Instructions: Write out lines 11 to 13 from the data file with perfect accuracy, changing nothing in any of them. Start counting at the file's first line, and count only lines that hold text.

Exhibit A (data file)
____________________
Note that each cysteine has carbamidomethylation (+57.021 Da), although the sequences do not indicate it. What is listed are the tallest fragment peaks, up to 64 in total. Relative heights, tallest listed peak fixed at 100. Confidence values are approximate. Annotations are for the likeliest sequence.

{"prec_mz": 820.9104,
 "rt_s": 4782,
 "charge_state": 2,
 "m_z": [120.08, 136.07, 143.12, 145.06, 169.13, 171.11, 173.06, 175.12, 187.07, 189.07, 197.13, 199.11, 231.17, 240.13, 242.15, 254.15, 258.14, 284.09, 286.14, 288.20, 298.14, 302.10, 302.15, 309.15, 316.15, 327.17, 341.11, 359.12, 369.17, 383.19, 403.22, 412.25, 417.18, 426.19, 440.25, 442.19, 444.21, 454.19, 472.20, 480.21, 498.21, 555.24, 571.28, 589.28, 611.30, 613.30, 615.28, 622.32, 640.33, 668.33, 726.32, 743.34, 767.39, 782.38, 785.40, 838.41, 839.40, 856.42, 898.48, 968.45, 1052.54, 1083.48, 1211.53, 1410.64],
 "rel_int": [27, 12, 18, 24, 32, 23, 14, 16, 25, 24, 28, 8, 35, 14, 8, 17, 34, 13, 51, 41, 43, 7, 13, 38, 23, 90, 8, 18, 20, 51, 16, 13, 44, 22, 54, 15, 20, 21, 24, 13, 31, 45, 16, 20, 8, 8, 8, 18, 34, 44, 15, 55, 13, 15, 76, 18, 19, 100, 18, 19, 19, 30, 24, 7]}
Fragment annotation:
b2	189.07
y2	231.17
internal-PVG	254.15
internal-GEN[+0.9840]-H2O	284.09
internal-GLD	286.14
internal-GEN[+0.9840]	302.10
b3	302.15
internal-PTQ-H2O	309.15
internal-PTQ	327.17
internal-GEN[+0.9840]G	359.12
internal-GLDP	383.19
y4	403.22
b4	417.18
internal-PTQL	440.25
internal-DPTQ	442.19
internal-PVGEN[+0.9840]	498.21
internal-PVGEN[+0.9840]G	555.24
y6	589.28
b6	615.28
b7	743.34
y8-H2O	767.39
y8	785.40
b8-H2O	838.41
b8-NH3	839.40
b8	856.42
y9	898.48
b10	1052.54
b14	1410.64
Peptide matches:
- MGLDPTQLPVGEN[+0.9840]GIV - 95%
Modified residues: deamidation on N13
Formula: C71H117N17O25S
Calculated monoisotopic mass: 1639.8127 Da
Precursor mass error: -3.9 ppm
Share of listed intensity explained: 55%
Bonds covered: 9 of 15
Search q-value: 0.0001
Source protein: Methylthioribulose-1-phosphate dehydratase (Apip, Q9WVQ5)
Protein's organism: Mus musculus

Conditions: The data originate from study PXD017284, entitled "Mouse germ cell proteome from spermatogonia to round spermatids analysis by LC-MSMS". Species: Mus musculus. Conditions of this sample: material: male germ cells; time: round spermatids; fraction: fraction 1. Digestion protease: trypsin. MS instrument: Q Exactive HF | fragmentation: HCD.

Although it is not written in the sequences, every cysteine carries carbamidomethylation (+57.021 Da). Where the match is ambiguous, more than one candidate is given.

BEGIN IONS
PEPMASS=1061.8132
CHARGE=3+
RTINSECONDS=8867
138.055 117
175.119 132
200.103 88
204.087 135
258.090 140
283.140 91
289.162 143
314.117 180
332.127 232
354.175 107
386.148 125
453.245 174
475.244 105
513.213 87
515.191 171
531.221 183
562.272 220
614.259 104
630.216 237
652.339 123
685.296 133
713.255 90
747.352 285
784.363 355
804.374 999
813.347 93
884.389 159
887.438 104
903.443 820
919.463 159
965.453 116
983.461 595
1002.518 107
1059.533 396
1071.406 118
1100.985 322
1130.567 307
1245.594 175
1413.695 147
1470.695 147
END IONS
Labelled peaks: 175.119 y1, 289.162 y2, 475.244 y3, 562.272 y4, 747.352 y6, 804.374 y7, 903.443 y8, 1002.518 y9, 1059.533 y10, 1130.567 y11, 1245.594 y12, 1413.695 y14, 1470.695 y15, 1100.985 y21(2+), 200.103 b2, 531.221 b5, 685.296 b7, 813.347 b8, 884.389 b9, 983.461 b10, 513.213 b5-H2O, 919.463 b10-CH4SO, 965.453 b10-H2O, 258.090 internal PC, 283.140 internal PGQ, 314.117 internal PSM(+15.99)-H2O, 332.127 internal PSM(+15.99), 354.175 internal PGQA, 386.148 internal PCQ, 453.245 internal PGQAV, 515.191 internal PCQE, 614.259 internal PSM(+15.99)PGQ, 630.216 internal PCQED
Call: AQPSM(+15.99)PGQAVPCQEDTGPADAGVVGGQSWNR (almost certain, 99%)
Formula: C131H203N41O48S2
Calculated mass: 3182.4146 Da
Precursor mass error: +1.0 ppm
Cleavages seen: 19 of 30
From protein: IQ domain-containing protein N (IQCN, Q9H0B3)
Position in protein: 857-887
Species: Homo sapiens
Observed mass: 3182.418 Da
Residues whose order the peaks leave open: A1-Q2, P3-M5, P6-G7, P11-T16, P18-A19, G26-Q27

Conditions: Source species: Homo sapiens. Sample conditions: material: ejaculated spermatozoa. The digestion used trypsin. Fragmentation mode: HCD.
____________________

internal-GEN[+0.9840]-H2O	284.09
internal-GLD	286.14
internal-GEN[+0.9840]	302.10